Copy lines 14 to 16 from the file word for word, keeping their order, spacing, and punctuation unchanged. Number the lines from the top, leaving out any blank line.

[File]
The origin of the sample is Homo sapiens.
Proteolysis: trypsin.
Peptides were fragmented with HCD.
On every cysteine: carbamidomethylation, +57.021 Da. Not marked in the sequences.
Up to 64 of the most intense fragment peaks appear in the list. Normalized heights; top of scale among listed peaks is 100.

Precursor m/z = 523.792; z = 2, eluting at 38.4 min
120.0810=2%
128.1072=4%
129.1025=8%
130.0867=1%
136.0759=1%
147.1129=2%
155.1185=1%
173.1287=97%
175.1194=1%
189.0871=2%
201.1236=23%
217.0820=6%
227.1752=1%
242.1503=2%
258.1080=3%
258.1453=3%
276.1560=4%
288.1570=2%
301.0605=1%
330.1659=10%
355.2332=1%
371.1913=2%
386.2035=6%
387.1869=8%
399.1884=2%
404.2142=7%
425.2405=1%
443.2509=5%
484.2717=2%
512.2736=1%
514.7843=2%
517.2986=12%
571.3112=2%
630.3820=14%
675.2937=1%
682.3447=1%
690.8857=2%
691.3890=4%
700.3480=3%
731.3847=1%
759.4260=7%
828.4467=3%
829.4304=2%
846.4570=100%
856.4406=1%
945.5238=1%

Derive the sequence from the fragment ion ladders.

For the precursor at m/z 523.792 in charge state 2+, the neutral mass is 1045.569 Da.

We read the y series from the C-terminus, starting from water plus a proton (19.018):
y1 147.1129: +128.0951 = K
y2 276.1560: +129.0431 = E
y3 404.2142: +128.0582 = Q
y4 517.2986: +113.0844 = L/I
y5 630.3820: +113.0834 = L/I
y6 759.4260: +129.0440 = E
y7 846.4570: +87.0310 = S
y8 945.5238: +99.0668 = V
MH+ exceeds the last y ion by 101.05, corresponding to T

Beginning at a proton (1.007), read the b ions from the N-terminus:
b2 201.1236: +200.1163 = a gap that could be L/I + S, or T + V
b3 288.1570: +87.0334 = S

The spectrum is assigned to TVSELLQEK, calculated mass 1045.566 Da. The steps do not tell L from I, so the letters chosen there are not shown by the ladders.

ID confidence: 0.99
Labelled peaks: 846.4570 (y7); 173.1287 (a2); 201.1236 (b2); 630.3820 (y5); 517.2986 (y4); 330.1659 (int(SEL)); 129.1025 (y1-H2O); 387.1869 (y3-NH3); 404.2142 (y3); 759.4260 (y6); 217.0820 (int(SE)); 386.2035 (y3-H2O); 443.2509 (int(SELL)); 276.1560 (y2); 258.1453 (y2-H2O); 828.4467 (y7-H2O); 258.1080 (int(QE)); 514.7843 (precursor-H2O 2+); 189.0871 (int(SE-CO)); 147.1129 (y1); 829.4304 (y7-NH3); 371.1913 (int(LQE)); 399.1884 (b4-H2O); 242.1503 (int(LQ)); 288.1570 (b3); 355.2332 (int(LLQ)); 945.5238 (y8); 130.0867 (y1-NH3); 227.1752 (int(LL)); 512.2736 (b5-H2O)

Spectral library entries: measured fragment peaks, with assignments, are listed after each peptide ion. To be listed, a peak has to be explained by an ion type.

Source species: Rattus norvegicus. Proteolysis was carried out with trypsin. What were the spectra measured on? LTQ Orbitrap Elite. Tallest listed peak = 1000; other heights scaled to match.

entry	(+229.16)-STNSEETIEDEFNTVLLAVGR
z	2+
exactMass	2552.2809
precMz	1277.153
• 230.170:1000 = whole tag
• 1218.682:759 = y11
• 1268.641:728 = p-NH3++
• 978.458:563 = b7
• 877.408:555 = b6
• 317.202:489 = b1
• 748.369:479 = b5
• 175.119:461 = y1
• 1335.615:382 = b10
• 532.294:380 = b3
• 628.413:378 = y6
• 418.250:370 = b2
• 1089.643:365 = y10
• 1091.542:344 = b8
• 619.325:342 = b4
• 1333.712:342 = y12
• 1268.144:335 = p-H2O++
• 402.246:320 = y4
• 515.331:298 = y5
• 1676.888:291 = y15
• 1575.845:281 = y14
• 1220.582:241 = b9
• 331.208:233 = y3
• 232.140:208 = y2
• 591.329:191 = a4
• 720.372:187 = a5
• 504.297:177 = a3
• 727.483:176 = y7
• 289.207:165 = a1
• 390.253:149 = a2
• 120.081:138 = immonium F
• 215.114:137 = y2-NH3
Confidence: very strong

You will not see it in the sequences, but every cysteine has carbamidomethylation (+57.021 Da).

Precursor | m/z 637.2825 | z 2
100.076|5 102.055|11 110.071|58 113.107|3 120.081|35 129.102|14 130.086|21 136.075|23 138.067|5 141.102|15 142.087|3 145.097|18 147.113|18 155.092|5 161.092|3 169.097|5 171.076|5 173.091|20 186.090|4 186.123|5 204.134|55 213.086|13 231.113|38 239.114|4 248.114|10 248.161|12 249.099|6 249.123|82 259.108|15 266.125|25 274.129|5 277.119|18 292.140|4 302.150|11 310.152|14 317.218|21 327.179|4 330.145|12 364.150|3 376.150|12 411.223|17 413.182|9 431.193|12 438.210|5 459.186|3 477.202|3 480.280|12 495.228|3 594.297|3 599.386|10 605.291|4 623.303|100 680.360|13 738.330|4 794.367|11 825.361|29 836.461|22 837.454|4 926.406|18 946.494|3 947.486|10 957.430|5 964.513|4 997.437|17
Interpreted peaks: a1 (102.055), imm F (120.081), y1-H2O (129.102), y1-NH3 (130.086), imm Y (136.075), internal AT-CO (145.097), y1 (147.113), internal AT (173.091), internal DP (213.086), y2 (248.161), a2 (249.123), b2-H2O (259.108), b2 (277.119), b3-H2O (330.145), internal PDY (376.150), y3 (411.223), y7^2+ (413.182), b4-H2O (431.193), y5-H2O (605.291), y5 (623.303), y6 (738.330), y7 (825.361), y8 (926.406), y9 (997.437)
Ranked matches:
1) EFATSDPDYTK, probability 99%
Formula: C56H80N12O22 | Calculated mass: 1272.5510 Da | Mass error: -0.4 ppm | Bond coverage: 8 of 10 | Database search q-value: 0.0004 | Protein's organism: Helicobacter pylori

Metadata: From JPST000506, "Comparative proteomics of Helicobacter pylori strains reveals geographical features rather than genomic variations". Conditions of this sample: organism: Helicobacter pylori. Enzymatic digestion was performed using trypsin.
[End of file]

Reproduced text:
173.1287=97%
175.1194=1%
189.0871=2%